• W = wants
  • S = security
  • E = education


Four Cs for a social operating system (Heuer 2009)

  • Context: how we frame our stories
  • Communications: the practice of sharing our stories; listening, responding, growing
  • Collaboration: working together to make things better
  • Connections: the relationships we forge and maintain 


Framework of values:

  • Be human 
  • Be aware
  • Be honest
  • Be respectful
  • Be a participant
  • Be open
  • Be courageous


Four Cs of Community (Armano 2008)

  • Content: Quality content attracts audiences necessary to build communities
  • Context: Understanding how to meet people where they are and creating the right experience at the right time 
  • Connectivity: Designing experiences to support interactions
  • Continuity: Providing an ongoing, valuable and consistent user experience


Four Cs of Social Media (Mishra 2009)

  • Content: social media transforms consumers into creators
  • Collaboration: aggregation of individual actions into meaningful collective results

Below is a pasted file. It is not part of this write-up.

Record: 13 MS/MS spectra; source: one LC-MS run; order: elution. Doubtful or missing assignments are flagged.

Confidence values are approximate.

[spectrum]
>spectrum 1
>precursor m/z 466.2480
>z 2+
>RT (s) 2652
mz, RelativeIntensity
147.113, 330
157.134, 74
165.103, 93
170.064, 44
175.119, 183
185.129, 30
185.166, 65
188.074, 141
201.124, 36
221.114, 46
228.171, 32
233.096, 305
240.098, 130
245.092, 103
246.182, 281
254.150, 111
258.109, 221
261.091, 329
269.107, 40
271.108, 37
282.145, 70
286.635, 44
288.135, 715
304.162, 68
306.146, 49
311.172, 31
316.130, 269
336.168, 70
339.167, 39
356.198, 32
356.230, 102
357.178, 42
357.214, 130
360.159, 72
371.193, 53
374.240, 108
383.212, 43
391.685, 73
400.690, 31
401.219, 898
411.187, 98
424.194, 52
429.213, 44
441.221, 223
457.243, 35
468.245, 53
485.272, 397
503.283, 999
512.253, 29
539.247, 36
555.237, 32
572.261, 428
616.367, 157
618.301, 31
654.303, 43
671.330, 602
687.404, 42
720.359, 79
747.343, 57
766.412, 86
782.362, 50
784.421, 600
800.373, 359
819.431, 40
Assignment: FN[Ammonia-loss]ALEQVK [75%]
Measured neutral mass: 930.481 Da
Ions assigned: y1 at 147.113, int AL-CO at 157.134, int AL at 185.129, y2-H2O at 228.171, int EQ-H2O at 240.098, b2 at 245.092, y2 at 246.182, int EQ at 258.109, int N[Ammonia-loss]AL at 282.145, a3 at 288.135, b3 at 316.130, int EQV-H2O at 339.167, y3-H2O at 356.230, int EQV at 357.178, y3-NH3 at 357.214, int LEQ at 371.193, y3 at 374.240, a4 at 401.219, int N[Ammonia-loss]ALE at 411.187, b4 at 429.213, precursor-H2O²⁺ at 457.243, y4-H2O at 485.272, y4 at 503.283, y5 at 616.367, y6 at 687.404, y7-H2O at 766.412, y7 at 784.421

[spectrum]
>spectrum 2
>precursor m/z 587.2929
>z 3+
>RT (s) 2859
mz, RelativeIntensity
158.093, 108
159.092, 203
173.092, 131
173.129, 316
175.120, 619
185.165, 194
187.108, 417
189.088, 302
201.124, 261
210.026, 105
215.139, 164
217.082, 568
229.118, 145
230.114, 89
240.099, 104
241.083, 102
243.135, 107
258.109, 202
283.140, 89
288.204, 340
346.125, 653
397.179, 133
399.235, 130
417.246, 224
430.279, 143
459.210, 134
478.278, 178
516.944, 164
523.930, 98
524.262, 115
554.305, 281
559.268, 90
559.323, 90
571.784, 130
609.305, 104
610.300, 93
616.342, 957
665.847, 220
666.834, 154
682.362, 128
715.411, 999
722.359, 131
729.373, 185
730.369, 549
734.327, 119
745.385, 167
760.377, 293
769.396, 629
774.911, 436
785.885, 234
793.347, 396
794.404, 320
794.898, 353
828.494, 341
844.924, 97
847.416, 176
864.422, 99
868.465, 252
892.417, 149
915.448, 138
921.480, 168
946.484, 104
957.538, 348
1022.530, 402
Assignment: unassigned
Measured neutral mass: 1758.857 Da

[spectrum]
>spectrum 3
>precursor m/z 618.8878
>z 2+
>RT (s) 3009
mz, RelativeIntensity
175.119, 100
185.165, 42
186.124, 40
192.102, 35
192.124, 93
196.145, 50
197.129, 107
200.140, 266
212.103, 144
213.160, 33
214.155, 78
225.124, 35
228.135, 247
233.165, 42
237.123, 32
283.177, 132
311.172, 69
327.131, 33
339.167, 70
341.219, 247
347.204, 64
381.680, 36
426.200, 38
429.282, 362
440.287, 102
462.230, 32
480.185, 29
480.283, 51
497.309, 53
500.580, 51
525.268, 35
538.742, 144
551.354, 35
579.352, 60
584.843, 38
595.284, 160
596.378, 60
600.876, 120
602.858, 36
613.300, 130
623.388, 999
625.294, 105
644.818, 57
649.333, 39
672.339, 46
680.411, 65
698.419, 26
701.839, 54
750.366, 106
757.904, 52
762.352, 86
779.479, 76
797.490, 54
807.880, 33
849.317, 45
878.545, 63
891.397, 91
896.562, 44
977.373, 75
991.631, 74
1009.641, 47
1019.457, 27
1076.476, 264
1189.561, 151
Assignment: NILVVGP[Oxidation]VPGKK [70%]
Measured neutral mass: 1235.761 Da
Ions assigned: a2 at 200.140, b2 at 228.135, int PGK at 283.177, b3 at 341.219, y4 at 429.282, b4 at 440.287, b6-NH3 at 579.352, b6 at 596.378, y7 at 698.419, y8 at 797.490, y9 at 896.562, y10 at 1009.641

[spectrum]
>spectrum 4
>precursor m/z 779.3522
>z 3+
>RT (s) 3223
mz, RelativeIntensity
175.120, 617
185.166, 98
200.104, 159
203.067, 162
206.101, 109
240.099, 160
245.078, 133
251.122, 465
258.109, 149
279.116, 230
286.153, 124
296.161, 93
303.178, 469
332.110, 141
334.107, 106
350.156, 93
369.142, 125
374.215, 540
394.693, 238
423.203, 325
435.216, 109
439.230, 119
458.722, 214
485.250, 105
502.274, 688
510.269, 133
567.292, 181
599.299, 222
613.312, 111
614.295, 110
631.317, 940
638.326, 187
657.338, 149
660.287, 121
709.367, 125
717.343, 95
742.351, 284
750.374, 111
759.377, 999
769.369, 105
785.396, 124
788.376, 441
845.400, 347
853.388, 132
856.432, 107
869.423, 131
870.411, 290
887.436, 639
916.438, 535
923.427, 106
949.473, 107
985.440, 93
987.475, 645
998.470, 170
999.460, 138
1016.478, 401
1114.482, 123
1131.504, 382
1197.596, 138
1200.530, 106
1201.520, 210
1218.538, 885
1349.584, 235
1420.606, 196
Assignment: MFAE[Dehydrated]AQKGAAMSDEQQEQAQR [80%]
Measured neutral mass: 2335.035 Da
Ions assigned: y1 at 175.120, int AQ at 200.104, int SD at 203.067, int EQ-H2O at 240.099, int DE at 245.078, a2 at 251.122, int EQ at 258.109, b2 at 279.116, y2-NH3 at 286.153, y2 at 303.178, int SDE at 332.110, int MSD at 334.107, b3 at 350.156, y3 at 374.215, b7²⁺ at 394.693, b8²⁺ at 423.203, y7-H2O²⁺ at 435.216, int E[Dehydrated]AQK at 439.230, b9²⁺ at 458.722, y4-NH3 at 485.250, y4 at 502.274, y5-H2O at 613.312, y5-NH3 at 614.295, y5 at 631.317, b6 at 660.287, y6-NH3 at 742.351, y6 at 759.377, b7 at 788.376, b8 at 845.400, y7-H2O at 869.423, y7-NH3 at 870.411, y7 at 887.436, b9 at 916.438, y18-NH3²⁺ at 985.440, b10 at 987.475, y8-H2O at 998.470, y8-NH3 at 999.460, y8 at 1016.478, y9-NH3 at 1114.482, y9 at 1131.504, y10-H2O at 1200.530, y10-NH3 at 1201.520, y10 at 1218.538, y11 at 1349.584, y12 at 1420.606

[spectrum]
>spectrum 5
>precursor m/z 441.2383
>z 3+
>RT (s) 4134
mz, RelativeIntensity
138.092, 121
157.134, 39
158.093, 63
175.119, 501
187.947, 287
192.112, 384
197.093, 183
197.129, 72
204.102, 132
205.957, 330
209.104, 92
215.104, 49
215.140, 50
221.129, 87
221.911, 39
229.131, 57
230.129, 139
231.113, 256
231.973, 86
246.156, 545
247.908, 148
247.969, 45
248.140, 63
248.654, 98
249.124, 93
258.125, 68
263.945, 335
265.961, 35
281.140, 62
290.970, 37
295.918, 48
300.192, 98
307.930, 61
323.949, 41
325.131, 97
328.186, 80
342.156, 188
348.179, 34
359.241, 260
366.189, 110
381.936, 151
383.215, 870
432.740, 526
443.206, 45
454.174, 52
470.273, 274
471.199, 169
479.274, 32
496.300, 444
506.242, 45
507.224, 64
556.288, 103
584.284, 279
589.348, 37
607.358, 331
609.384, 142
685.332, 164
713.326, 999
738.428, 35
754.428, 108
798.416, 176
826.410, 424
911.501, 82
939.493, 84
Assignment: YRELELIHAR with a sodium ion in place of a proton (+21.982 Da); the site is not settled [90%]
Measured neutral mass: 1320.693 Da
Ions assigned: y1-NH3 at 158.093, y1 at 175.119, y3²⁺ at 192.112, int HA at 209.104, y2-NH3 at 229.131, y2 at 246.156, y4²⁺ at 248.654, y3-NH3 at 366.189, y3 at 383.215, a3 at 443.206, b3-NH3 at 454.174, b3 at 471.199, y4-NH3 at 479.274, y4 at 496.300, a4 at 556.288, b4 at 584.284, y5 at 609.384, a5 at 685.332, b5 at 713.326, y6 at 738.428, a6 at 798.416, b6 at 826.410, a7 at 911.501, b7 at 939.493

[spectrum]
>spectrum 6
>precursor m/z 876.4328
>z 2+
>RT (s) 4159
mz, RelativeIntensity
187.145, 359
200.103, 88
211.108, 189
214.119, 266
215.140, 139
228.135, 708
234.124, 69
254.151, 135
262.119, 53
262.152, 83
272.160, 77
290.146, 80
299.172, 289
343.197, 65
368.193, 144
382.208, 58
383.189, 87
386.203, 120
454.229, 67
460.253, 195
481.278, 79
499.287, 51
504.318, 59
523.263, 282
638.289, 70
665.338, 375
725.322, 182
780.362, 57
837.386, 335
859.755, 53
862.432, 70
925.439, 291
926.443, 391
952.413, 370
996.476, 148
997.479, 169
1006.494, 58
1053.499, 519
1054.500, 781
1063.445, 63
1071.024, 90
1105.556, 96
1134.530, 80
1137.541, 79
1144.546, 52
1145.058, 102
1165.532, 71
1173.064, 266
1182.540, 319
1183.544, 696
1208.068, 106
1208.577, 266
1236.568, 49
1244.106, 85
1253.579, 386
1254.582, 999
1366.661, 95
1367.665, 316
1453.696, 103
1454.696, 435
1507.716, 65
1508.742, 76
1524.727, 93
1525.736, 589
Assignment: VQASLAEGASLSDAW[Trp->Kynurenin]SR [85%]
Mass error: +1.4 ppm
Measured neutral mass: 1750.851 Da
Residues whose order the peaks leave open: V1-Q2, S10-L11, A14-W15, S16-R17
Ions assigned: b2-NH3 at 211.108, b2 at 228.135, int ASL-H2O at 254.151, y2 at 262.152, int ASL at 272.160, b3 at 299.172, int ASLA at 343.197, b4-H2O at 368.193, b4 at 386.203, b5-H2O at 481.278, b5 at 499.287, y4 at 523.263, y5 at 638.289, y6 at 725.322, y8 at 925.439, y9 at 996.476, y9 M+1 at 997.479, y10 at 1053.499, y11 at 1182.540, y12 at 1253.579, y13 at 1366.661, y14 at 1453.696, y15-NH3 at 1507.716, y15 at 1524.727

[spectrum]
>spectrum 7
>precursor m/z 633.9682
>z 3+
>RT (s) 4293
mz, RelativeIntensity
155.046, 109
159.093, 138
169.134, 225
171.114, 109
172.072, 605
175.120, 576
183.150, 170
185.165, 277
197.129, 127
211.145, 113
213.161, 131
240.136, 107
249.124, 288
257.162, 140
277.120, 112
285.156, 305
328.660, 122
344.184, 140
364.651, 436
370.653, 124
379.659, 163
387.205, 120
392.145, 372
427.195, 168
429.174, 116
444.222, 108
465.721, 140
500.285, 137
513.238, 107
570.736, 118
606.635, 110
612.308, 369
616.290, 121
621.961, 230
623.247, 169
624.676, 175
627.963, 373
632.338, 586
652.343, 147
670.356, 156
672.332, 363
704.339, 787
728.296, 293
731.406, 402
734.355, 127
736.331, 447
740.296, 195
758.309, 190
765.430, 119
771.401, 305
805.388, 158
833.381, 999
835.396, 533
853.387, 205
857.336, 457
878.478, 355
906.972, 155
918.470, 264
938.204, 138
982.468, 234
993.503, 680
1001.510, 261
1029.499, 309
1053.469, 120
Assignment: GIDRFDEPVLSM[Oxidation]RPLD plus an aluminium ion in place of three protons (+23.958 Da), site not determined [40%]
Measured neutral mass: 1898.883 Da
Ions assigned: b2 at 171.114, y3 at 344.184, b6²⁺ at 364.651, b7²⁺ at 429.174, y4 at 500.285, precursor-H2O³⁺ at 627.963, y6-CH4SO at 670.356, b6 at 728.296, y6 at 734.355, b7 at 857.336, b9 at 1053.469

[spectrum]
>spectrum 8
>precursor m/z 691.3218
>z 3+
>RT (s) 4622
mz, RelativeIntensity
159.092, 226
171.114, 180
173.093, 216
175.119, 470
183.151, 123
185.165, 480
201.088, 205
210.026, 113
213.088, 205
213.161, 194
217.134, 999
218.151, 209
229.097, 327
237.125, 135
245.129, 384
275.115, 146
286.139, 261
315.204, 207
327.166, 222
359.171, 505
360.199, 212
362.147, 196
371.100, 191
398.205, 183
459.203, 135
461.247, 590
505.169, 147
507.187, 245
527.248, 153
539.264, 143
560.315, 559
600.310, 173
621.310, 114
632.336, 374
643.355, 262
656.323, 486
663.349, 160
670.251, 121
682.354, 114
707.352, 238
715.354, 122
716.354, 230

• Community: social media enables sustained collaboration around shared ideas
  • Collective intelligence: the Social Web empowers us to aggregate individual actions 

"People don't build relationships with each other in a vacuum. A vibrant community is built around a social obejct that is meaningful to its members. The social object can be a person, a place, a thing or an idea." 


Social Marketing Compass


The brand: at the centre of the compass.

The players: these determine how, when, why and to what extent our activity is intermediated across the social web. They include:

  • advocates/stakeholders
  • traditional media
  • new influencers / trust agents
  • champions 

Platform: every initiative requires a platform upon which to connect, communicate and congregate. They include:

  • mobile
  • social dashboards
  • apps
  • forums and groups
  • blogs
  • social networks

Channels: eg

  • search engine optimisation (SEO)
  • syndication
  • user generated content



Week Eleven: Competitive Fun and Games


Quiz/crossword competition


Content competition theme: 'Meet in Leeds'